These changes are the result of shifts in global economic and political power, with Asian nations, in particular, now wielding increasing influence over the sport. At the same time, countries like the United States, the United Kingdom and France understand that sport can bring tremendous benefits to a country, such as projecting “soft power” and building stronger business relationships.

The geopolitical economy of sport, however, raises major issues. For example, while Qatar believes it is committed to nation building, critics point to the country’s ongoing problems with its kafala system. In the case of Saudi Arabia, which seeks to become a major host of global sporting events, many accuse the country of whitewashing its image and reputation through “sport washing”.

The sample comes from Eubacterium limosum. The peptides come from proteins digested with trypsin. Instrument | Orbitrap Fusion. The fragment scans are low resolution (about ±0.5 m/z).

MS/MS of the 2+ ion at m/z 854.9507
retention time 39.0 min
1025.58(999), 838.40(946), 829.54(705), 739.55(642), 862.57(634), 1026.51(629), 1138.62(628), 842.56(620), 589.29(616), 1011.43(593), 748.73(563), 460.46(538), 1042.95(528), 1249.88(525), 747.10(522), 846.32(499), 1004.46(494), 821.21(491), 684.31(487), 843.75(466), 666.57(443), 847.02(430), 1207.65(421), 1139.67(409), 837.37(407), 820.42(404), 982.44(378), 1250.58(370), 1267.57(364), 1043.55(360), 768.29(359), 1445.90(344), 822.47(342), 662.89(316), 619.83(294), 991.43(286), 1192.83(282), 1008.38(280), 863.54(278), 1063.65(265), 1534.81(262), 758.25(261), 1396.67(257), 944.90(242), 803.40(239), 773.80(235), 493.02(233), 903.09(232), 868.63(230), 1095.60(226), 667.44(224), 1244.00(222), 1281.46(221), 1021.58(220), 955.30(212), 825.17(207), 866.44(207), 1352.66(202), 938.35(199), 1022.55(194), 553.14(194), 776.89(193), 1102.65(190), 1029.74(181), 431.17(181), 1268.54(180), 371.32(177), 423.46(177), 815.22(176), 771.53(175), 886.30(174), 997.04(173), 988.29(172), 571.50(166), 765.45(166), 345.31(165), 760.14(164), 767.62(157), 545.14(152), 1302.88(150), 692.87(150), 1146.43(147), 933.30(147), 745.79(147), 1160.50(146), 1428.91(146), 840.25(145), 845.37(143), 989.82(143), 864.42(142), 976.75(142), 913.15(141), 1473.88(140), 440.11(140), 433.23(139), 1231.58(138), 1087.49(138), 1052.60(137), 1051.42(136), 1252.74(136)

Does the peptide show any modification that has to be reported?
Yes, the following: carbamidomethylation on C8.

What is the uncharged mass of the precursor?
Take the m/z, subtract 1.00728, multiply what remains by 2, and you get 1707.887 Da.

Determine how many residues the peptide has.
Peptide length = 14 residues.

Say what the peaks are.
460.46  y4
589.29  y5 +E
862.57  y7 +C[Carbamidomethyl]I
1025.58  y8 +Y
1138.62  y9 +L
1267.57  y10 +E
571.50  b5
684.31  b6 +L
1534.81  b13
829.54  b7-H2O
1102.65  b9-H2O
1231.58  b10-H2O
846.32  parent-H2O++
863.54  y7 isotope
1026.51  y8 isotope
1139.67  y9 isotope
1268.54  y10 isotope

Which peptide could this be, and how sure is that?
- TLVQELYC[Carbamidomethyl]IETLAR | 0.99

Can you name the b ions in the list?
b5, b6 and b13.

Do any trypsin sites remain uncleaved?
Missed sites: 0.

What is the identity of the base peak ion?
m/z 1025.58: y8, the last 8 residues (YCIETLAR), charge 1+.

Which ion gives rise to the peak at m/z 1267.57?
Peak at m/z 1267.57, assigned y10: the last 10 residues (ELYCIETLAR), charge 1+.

So, as fans prepare to enjoy some of their favorite events and competitions this year, it’s good to remember that the sport is still an important game. Even if, nowadays, it is increasingly played out in geographical, political and economic terms.

Simon Chadwick, Global Professor of Eurasian Sport | Director of Eurasian Sport, EM Lyon

This article is republished from The Conversation under a Creative Commons license. Read the original article.